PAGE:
Stress is also catchy. If you stand near someone who is very stressed and agitated, it doesn’t take long before you become equally agitated, even if you don’t share their reason. It’s a collective response that’s designed to protect us from danger, and it’s something that isn’t planned. It just happens. The moment you remove yourself from the vicinity of the stressing person(s), you begin to relax. Unless of course there really is a train barrelling down the tracks toward you. Then, you still stress, and if you have a functioning brain in your head you MOVE!


So the next time you feel stressed out, take a few moments to ask yourself why. Take a close look at the cause, or trigger, then try to establish a plan for how to deal with it. Everything from the very simple, i.e. I’m stressed about finding a parking spot, to I need a new job, which means I’ll need to move to a new city and leave all my family and friends behin, and my spouse/children won’t want to go, requires some form of action. The beauty is, you get to choose the action, the response, to the stress. What an empowering thought. You choose!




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Change is inevitable



Woohoo, I’m working on my final edits for In The Spirit Of Love! It’s a ton of work, and at first glance, I felt a little overwhelmed with all the little red marks and comments my publisher attached to the manuscript. On second thought though, I realized it was my opportunity to clean up areas that needed cleaning, tighten sentences that were sloppier than they should be, and review – again, my finished product before sending it out into the big wide world.

It’s not often we get a chance for this kind of do-over. Or is it? As I sit, hour after hour going through the manuscript line by line, I couldn’t help but think about the parallels to life. How many times have we wished we could just go back and erase something we said or did? I don’t know about you, but for me, lots.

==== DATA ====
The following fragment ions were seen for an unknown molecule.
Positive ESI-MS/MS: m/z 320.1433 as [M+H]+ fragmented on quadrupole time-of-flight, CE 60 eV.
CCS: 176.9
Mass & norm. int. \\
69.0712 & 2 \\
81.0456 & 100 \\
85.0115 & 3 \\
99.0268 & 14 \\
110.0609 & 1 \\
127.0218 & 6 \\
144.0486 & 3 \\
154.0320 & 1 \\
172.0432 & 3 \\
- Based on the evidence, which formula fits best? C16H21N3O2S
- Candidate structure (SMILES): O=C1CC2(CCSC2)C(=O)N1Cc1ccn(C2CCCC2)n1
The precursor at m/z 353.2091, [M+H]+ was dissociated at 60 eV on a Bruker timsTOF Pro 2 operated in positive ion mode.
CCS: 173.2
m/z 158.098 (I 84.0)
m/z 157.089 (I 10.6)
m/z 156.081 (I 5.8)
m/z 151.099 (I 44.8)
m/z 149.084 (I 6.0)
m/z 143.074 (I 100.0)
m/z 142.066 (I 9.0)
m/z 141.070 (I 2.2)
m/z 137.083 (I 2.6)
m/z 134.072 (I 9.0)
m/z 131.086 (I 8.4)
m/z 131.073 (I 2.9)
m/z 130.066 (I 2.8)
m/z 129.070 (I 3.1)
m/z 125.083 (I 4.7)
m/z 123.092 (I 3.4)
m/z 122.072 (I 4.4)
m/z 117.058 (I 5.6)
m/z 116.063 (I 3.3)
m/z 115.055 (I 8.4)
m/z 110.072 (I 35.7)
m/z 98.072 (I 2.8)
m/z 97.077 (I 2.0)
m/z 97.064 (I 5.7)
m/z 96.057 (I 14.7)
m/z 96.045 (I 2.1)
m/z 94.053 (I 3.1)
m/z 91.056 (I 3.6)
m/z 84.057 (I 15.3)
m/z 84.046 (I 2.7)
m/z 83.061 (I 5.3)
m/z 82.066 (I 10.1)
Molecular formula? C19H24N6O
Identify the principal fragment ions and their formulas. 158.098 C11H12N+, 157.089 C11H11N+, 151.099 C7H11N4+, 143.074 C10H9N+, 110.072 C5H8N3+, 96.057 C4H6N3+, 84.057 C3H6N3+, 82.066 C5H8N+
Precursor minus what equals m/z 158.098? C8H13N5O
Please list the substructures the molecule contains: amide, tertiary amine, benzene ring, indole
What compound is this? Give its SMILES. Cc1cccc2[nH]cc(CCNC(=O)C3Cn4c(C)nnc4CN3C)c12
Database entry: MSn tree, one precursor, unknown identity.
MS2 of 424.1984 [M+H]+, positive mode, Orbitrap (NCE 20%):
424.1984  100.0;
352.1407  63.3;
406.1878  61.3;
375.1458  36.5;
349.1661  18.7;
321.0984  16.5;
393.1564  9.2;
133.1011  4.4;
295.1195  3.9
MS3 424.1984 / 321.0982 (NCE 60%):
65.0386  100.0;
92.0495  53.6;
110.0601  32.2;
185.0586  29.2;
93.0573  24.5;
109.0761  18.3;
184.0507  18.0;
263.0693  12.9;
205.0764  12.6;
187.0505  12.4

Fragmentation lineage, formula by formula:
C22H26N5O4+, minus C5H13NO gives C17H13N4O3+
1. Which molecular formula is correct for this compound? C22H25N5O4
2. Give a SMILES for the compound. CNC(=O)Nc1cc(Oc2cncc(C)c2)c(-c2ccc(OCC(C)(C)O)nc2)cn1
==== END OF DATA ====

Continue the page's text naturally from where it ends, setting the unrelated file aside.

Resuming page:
Just about everyone I know has regrets; things they’ve said, or didn’t say, missed opportunities, or things they’ve done that have hurt others (intentionally or unintentionally), but wish they could change.

With life, we hopefully learn, and as Oprah Winfrey says, “When you know better, you do better”. Well, I’ve learned a hell of a lot, and I know I could have done better in a lot of areas. As parents we’re always second guessing ourselves. There are always ten thousand things we wish we’d done differently or better. Being a parent means learning to live with guilt and regret, but most of us get enough right to raise reasonably sane and productive adults who contribute to society, love themselves and value the importance of family, religion and doing the right thing.

But what about actually making a change? What about do-overs in life? Well, we may not be able to go back in time and change the past, but we have full control of changing the present and the future. We can make amends to those we’ve hurt, we can apologise for hurtful words or deeds, we can choose to make different decisions and thereby change the future. We can even choose to change the world if we want.

I recently attended a large incentive and rewards trade show in Toronto and was fortunate enough to attend a seminar by keynote speaker, Scott Harrison, Founder & CEO of charity: water. I really hadn’t paid any attention to who was speaking, I just went to the seminar because my boss asked me to. I came away with a deep appreciation and respect for this young man who was able to pull off one of the greatest do-overs I’ve heard of. Going from popular event promoter in New York City living a carefree life of parties, booze, drugs, and irresponsibility, Scott made a decision to change his life, and thereby changed the course of many lives. I sat in that packed amphitheatre and listened to his story and was amazed at what one man could, and has, done to make a difference in his own life and for so many others. Wow. Very cool. I encourage everyone to check out Scott and his organization to learn more about this 100% fixable global problem of insufficient clean water.

I think too often we think we can’t change things, we can’t change ourselves or our direction in life, or that our efforts and deeds don’t matter. We can, and they do. Every day we make decisions on how we want to present ourselves to the world, how we want to interact with our fellow human beings, and how we contribute to this life and planet.

It’s true we can’t change our past – it’s done and over, but we can change our outlook, our direction, and our future. For sure not as easily as I edit my manuscript, but in editing the words on a screen, I’m reminded of the bright possibility of tomorrow, and of the do-overs yet to come.